NOTE: Brahman, the reality, is the total Godhead. It can never be defined or expressed. Brahman does not exist but is existence itself.... Brahman is within all creatures and objects. When Brahman is in these things, He is known as Atman.. The Atman and the Brahman are one. When Brahman is considered in relation to this universe, He is regarded as a personal God, Ishwara. Ishwara is God with attributes. Ishwara is Brahman united with His power. Ishwara creates this universe as Brahma, preserves it as Vishnu and destroys it as Shiva. (2, pp 131-133)

Prana:
“Primarily through breathing that prana enters the human body.” (6, p77) “Prana or vital energy is absorbed into the body through respiration or directly through the function of the chakras. (6, 157) “Usually, five varieties of prana are posited: Prana (lungs), apana (digestion), vyana (whole body), samana (navel area), udana (above the throat and the four limbs).”... There are also five sub-categories of prana called “upa pranas” that control specific bodily functions like salivation, sneezing hair growth etc. (6, 157-159)

Pranayama:
See Nadi Shodham Pranayama (alternate Nostril Breathing), Bhastrika pranayama (bellows breath), Ujjayi pranayama (psychic breathing), Surya Bhedana pranayama (Vitality stimulating technique), and Murcha pranayama (Fainting pranayama) “The aim [of pranayama] is not the control of universal prana - only that which enters and flows through the body.” (6, p77 fn)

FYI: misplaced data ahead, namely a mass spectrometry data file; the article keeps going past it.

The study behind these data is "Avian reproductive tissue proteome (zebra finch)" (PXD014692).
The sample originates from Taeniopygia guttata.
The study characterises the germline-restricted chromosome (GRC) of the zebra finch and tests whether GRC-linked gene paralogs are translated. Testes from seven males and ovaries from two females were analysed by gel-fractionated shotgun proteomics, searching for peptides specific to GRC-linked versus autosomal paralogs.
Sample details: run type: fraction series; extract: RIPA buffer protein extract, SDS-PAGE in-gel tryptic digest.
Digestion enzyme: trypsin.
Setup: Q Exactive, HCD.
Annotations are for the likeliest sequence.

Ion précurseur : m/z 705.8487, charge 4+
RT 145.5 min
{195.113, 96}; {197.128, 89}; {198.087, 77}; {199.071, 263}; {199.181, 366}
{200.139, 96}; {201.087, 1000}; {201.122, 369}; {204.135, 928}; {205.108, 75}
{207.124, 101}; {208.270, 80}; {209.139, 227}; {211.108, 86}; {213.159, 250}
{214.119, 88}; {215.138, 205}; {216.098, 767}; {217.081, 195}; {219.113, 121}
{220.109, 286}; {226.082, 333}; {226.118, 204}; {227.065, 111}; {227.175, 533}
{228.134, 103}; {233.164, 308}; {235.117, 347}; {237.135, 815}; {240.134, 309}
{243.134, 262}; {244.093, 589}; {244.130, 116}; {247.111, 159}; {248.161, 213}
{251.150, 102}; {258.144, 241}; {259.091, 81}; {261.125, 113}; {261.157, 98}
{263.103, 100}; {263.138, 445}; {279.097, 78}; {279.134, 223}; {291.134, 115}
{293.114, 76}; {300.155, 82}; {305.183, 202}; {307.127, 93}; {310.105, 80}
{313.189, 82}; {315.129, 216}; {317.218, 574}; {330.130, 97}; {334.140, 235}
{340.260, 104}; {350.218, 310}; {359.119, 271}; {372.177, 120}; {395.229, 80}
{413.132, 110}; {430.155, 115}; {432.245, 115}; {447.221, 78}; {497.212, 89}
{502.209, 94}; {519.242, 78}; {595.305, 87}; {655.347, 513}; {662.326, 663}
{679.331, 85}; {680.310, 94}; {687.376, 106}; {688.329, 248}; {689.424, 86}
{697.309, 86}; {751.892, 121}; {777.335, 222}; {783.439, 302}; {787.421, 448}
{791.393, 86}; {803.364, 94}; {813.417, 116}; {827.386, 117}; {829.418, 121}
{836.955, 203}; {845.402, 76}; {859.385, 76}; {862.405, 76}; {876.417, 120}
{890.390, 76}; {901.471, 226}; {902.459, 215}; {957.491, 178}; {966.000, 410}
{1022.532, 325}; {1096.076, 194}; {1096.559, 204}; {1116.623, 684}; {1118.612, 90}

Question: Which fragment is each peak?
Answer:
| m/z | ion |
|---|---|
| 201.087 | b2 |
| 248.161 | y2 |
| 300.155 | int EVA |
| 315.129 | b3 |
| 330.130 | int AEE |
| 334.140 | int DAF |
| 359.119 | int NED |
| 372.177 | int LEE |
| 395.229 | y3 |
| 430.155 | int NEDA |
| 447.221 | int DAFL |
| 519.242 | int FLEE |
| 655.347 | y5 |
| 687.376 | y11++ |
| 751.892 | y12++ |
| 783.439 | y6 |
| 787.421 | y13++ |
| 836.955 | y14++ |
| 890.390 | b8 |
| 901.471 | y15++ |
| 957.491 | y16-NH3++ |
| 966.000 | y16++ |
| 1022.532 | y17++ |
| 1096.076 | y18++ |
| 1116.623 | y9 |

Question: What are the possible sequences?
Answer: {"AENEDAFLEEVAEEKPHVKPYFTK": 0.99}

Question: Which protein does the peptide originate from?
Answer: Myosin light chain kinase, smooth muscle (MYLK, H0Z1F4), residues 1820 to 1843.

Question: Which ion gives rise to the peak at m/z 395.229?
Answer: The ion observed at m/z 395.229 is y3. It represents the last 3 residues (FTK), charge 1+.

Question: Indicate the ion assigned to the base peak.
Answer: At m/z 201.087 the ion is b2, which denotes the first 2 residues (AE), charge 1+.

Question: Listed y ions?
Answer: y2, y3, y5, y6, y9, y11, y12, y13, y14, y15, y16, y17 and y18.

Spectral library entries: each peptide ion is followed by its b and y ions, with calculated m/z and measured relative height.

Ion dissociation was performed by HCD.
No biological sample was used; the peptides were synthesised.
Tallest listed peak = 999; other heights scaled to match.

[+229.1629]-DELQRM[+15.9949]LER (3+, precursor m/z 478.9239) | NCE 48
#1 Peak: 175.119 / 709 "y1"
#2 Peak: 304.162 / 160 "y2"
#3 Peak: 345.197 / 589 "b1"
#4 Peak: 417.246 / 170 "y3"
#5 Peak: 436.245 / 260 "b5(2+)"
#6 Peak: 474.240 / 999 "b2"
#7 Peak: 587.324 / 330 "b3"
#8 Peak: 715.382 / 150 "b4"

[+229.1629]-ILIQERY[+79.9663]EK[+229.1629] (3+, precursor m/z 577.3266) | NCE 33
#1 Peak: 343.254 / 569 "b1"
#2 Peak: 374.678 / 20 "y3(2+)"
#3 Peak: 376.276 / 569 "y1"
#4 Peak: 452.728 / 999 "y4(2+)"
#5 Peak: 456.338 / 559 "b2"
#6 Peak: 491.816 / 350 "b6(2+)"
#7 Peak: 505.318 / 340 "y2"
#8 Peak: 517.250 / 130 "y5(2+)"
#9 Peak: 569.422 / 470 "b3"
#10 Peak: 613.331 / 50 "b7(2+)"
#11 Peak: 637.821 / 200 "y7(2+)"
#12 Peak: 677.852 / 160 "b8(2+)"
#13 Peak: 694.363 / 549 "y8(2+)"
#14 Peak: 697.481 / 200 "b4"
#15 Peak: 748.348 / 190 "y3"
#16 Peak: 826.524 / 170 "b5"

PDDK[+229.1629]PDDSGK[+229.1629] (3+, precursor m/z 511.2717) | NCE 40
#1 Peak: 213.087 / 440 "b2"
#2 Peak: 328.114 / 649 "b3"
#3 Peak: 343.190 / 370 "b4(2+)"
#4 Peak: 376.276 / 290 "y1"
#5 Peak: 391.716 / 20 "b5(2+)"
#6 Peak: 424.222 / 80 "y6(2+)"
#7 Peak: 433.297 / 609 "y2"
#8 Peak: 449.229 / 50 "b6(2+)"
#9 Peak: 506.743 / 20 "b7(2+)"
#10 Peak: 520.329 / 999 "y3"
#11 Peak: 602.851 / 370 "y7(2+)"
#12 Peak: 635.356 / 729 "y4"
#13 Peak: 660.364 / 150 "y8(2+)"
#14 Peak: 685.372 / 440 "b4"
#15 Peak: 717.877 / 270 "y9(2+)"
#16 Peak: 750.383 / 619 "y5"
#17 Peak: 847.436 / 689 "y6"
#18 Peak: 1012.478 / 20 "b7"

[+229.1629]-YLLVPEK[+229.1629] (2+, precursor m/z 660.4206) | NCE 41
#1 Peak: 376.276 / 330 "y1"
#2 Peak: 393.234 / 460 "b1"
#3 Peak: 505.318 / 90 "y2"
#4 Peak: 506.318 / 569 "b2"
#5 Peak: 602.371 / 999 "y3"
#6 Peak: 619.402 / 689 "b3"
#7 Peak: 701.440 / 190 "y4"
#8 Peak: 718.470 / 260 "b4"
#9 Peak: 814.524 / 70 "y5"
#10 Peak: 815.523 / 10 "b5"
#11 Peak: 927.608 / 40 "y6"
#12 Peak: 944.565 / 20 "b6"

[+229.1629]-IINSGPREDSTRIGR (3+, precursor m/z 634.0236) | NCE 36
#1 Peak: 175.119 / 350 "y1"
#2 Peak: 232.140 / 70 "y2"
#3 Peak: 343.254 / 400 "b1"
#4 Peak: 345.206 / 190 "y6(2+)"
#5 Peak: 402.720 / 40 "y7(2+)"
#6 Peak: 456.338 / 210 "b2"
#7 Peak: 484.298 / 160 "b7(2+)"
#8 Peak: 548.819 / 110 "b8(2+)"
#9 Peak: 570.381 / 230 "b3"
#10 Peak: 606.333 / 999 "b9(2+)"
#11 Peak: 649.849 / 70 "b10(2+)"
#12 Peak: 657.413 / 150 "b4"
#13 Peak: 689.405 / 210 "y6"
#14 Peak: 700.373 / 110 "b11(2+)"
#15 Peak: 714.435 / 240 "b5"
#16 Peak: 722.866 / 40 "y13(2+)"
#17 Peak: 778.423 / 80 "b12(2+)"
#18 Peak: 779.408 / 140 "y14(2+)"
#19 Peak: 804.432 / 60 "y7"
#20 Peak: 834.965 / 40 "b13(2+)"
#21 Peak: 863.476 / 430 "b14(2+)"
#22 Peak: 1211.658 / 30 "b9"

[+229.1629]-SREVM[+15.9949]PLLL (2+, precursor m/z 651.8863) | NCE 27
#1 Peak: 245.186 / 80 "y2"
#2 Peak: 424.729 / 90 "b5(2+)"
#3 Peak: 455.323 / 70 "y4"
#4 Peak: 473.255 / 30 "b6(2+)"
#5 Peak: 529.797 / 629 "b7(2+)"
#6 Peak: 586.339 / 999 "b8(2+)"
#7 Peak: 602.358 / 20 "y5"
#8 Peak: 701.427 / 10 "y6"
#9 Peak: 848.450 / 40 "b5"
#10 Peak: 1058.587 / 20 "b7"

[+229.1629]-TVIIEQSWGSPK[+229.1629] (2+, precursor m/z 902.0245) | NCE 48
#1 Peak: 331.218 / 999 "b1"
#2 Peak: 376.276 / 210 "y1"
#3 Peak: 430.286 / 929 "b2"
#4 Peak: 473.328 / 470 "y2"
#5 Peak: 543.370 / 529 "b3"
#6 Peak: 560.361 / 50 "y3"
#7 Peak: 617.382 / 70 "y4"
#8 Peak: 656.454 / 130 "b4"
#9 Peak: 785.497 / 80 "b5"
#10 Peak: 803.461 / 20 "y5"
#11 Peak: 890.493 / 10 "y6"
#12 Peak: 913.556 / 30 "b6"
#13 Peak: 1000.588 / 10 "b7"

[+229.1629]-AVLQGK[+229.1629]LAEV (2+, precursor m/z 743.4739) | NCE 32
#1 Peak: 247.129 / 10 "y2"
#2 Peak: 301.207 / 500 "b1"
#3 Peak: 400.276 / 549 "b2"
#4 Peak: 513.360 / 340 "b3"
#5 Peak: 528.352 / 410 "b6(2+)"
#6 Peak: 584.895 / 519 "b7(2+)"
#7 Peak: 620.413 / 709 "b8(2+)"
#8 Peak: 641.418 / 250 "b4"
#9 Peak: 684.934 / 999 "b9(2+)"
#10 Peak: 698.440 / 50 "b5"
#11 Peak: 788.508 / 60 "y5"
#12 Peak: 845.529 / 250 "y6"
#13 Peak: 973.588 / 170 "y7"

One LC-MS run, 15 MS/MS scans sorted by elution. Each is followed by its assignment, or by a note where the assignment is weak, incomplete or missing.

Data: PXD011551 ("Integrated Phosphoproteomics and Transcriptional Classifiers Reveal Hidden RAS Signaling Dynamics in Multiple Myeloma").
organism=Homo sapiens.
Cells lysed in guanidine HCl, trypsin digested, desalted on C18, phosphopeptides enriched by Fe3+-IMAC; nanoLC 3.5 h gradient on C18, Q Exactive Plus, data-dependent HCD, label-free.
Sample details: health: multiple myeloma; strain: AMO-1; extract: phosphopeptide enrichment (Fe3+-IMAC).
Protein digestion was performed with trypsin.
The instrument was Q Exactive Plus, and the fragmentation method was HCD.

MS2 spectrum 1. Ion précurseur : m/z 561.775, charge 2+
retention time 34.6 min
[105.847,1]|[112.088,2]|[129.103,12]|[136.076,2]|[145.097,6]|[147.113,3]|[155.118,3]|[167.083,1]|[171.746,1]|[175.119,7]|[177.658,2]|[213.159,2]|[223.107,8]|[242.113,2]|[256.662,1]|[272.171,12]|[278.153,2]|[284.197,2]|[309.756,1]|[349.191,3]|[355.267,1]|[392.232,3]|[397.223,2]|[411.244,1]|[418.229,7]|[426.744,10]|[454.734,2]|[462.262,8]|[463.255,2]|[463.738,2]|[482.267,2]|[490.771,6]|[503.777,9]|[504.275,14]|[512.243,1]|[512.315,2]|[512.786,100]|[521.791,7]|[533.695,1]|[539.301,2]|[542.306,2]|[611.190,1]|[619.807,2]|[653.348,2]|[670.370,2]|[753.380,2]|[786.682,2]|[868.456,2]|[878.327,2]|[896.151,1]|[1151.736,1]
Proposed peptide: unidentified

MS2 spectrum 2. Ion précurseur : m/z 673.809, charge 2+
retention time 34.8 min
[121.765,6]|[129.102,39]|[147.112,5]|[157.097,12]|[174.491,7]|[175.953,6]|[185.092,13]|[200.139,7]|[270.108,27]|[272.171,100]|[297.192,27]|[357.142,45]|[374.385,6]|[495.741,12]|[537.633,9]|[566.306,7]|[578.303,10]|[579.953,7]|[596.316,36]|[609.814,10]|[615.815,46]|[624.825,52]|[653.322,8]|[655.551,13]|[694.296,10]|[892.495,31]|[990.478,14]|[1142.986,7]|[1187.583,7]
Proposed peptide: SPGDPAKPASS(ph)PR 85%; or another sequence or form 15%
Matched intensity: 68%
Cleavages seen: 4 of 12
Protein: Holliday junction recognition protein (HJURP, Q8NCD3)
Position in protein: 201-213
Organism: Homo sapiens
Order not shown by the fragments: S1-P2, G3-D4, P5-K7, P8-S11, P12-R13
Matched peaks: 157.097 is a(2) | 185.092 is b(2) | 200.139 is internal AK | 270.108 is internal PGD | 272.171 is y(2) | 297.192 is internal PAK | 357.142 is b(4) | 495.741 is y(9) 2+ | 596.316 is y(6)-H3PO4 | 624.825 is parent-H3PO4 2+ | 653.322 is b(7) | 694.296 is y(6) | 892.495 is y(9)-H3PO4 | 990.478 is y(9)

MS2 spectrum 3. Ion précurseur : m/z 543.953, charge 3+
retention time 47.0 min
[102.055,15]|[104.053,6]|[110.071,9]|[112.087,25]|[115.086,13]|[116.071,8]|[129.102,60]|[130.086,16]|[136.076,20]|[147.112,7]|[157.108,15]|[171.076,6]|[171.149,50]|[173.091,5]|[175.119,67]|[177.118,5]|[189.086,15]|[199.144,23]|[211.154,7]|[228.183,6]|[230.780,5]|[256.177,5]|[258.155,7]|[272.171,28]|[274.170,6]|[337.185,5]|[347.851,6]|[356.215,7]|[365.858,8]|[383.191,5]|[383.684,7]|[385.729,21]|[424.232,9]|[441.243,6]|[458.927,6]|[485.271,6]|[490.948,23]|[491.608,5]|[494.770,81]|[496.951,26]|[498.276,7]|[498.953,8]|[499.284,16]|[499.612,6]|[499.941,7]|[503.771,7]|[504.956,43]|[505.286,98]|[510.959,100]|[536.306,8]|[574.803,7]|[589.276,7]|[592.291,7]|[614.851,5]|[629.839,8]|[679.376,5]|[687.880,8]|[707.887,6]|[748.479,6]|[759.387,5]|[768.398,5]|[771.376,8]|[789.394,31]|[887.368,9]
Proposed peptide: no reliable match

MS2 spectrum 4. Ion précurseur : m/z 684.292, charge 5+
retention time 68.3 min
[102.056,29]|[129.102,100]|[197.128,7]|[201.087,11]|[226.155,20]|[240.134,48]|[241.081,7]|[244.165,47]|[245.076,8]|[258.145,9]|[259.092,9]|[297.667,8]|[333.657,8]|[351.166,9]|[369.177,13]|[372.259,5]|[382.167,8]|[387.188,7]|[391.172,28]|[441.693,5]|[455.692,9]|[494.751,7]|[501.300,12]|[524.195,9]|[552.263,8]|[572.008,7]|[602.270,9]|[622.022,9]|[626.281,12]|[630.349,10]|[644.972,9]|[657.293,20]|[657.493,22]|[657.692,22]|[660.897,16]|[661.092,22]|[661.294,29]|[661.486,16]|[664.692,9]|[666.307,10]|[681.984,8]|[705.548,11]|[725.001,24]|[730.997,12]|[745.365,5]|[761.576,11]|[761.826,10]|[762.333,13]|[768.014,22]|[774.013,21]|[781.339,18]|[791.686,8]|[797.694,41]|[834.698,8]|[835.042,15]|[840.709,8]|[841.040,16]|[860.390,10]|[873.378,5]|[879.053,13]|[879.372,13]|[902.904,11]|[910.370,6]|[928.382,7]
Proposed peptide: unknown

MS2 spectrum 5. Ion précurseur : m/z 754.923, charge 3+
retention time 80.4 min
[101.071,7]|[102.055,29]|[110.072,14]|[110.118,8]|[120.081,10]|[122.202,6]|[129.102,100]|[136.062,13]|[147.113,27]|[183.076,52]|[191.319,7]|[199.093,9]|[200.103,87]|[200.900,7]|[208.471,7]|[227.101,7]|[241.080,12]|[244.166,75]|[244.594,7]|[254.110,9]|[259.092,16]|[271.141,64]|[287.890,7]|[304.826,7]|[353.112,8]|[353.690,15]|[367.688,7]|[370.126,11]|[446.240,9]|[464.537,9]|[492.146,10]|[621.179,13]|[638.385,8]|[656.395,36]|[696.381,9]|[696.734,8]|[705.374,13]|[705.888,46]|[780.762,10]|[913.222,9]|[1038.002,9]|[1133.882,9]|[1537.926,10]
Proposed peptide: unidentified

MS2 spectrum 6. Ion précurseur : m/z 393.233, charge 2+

“Yogic breathing [complete yogic breath] is not pranayama itself but a preliminary practice.” (6, p79)

Pratyahara:
“More accurately understood as the movement of the mind toward silence rather than toward things.” (28, 67)

Purashcharana:
A vratas. A “promise to recite a specific number of mantras in a certain amount of time for a particular purpose.” (14, 83)

Pure Land Buddhism:
Pure Land Buddhism teaches people that if they practice well now, they will be reborn in the Western Paradise of the Buddha Amida, the Land of Wonderous Joy of the Buddha Aksobhya, or the Heaven of Gratitude of the Buddha Maitreya.” (10, p 127)

Purusa:
“Yoga subscribes to the notion that deep within us there is something that is also very real but, unlike everything else, is not subject to change. We call this wellspring purusa or drastr, meaning ‘that which sees’ or ‘that which can see correctly.’” (1, p12)
“The mind is the instrument through which the purusa perceives, yet the energy and power that the mind needs in order to see comes from the purusa.” (1, p89)
“Purusa is that part of us capable of real seeing and perception. it is not subject to change.” (1, p93)
“In death the purusa vanishes....Yet for the purusa there is no death.” (1, p94)
“Only because we sometimes experience moments of clarity do we know that there is a purusa.” (1, p94)
“As the source of action, our purusa works like the transmitter for an electric door. But what actually moves is the door. Our purusa is the source of our action. But we also need our purusa as a witness and constant observer of the functioning of the mind.” (1, p95)Yoga Sutra it says that when there is no more restlessness in the mind, purusa will unfold and see.” (1, p136)
Ishvarapranidhana refers to “divine spirits who have their own individuality. The essence of these deities is Purusha, the universal consciousness of True Self.” (6, p37)
“The real Self [purusa] is the one you experience in dreams. That is the reality that lies beyond fear and death.” (18, p64)


CONTACT: R. John Allcorn, M.A., E-RYT
727-463-5975
allcorn@tampabay.rr.com